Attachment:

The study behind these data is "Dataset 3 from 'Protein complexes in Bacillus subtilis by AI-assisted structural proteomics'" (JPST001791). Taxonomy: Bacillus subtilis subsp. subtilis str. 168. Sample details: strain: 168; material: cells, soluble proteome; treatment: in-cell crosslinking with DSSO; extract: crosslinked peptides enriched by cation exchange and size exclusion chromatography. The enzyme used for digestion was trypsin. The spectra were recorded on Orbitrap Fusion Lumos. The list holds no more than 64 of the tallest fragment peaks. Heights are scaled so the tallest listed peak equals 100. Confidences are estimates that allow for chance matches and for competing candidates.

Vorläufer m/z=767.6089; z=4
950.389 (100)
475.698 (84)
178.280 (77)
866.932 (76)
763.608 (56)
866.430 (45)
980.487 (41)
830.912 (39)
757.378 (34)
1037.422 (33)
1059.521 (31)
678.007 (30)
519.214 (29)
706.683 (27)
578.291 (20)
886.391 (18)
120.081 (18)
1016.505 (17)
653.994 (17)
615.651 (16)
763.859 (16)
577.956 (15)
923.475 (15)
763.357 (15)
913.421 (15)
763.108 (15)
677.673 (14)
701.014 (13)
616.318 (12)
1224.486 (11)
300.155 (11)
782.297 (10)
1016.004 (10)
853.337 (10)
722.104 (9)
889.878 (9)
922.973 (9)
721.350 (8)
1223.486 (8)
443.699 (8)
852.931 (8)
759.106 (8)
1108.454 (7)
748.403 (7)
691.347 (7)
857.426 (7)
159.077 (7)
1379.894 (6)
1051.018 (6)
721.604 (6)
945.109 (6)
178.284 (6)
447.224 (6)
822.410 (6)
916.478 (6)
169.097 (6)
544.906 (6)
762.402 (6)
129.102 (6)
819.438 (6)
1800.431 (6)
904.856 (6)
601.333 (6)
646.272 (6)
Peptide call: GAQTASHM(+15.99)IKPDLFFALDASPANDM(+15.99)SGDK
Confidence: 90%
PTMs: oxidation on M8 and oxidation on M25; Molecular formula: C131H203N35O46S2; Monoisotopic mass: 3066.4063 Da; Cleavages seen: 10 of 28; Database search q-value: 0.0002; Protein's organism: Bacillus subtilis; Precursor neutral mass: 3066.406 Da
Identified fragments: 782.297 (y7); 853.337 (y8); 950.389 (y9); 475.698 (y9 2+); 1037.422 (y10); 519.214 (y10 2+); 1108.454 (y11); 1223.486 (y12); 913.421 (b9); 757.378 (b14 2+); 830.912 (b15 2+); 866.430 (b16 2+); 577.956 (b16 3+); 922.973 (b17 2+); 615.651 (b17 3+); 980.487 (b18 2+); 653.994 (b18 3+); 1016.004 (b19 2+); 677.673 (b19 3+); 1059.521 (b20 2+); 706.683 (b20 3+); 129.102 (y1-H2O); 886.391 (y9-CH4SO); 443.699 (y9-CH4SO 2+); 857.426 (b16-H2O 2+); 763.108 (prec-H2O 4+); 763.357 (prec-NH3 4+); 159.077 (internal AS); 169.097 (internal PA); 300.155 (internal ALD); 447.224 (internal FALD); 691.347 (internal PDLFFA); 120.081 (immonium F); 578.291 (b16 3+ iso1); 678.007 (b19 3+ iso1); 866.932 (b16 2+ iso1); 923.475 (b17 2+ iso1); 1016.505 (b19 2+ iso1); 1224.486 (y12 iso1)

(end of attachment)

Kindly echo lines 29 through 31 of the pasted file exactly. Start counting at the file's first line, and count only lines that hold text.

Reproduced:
677.673 (14)
701.014 (13)
616.318 (12)